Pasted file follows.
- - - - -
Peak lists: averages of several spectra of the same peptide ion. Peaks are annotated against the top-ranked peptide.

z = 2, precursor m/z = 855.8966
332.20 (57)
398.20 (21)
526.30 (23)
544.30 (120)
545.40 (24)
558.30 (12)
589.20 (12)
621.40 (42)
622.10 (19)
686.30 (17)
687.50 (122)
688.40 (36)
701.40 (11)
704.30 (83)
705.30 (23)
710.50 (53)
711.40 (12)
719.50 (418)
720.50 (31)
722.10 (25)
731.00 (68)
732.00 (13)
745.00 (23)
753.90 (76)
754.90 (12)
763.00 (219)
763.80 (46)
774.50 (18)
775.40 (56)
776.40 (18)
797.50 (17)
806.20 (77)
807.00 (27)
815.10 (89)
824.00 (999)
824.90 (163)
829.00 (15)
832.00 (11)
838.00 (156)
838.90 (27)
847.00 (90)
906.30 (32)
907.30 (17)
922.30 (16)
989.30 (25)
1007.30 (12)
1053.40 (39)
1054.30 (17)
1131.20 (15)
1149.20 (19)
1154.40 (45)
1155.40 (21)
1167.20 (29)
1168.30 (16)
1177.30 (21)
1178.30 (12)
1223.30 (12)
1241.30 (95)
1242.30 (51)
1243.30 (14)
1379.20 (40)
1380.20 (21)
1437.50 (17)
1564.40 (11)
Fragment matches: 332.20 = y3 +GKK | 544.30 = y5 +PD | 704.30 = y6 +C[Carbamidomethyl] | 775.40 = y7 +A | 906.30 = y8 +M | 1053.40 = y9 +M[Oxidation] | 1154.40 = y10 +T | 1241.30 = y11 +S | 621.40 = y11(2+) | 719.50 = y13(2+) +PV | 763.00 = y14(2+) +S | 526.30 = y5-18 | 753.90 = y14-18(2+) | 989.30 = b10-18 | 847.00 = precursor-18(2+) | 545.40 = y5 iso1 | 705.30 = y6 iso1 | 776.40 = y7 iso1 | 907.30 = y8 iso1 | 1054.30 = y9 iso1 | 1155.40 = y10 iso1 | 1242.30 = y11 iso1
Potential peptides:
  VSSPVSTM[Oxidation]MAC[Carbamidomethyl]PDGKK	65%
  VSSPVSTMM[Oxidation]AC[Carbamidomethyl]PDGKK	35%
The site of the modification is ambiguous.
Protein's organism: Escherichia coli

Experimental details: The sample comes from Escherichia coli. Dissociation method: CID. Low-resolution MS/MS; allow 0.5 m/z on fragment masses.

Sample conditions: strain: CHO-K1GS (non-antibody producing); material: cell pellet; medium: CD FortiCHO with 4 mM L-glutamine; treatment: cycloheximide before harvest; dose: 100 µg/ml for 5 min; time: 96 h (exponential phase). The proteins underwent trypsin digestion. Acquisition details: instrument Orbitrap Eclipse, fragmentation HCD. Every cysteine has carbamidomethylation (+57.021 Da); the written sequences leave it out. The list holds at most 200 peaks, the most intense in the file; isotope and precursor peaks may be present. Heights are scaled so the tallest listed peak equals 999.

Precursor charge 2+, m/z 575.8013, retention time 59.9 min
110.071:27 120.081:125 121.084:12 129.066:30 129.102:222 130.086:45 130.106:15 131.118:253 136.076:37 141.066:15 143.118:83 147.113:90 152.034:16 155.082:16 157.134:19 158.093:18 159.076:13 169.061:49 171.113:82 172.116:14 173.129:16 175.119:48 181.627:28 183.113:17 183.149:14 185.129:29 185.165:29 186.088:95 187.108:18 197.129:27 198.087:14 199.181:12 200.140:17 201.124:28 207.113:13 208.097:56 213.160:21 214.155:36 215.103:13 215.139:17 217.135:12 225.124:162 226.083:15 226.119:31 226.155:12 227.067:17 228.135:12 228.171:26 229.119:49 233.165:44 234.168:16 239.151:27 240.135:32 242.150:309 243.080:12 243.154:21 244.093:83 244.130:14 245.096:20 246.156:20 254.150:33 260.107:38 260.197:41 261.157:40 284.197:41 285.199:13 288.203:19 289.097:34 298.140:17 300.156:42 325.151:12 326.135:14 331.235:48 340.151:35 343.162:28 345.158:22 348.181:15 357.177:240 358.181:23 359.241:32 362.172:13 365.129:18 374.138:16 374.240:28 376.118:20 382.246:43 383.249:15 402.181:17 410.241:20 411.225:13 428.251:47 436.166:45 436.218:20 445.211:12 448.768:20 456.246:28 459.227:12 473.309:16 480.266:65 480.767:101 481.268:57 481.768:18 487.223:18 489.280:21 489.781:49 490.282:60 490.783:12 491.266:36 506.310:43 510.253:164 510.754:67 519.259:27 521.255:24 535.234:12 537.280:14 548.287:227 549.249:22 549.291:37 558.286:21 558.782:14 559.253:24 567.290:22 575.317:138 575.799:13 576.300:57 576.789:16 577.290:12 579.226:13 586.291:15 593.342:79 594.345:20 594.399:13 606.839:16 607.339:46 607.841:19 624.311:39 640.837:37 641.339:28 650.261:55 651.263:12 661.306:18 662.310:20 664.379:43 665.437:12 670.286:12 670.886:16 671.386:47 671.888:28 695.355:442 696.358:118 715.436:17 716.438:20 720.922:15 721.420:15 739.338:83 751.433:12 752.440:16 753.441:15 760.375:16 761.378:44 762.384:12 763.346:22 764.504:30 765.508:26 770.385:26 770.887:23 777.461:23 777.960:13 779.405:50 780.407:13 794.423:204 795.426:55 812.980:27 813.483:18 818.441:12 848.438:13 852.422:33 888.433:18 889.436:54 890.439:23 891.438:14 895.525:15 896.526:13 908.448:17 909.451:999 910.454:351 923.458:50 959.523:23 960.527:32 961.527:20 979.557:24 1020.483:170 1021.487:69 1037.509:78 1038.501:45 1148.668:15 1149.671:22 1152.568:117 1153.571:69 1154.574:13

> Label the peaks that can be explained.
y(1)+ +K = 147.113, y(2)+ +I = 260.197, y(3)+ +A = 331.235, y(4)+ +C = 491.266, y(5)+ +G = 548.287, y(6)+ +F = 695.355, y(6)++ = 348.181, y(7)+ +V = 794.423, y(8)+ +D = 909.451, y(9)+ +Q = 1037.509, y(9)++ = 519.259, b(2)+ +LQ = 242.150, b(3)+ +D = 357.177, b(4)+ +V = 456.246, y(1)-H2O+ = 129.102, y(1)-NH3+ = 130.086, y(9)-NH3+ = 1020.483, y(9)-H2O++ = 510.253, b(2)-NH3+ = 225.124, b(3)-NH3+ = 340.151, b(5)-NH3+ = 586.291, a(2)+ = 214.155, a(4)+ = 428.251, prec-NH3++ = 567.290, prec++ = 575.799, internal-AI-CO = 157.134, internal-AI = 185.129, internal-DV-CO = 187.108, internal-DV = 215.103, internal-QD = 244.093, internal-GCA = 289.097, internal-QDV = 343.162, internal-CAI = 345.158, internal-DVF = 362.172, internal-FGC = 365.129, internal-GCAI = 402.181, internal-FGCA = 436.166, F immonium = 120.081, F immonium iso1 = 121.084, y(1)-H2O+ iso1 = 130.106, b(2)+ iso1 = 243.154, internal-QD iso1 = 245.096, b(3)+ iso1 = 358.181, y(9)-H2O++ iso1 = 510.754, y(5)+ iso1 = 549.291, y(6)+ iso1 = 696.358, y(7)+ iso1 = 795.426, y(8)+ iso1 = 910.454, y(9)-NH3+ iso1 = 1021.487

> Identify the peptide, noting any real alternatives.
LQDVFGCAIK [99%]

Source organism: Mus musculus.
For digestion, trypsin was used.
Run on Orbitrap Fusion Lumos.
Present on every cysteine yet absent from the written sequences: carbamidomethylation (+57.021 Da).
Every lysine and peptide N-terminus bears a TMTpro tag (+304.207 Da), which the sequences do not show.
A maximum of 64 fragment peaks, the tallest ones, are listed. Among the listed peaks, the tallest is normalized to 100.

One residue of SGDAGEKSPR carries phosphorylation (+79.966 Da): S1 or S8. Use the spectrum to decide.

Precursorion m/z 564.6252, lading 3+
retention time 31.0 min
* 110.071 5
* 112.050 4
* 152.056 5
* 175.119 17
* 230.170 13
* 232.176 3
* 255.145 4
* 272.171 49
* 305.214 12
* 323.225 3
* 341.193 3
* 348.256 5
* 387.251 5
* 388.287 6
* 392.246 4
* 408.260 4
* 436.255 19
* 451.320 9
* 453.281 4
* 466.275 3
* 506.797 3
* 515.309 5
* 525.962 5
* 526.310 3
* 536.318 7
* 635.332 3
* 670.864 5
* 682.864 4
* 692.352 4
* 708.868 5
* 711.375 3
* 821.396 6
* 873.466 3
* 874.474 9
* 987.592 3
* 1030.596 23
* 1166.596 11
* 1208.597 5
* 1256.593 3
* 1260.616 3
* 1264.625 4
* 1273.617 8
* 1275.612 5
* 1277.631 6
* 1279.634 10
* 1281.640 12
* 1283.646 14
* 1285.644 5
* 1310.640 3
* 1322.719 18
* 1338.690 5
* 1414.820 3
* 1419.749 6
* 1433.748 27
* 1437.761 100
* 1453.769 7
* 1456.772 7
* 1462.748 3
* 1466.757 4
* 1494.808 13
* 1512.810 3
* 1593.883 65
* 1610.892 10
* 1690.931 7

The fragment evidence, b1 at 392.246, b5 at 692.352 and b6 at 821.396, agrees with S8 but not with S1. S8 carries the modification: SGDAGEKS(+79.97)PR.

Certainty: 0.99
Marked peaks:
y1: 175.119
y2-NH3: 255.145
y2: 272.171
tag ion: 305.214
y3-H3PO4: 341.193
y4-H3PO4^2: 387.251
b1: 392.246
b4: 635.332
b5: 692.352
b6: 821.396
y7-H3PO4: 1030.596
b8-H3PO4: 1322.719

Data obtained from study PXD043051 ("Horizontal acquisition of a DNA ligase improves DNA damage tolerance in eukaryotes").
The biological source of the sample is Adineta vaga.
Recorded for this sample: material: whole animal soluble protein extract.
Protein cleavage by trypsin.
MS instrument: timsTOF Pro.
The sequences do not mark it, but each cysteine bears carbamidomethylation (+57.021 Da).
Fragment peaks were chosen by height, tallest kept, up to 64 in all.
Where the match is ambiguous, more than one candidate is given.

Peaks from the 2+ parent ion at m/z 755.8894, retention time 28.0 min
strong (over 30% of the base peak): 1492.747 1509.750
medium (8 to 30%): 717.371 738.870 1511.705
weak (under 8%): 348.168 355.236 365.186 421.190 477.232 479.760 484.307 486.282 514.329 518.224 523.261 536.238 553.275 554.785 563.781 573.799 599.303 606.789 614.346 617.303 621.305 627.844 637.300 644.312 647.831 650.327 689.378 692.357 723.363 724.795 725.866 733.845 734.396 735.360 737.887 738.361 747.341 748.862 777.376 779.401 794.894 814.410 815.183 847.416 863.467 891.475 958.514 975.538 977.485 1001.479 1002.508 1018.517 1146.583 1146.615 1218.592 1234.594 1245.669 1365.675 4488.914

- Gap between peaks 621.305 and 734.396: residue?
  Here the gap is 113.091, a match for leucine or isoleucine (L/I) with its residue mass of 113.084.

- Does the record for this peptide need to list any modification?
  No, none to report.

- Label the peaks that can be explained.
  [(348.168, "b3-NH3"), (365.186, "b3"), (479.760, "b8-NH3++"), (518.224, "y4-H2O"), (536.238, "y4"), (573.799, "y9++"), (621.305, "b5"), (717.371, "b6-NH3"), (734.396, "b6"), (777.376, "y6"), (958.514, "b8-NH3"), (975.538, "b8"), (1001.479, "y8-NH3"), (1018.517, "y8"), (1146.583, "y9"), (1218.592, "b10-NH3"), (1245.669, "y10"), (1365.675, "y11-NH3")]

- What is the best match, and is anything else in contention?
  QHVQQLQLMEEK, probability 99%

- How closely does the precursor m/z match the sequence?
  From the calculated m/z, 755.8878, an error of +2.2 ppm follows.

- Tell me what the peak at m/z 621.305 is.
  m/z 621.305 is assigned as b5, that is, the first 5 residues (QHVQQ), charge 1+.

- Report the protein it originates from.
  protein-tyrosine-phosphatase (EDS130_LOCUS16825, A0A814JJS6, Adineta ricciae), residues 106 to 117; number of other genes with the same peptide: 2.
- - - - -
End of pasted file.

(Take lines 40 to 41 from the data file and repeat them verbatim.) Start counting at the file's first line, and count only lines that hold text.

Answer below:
832.00 (11)
838.00 (156)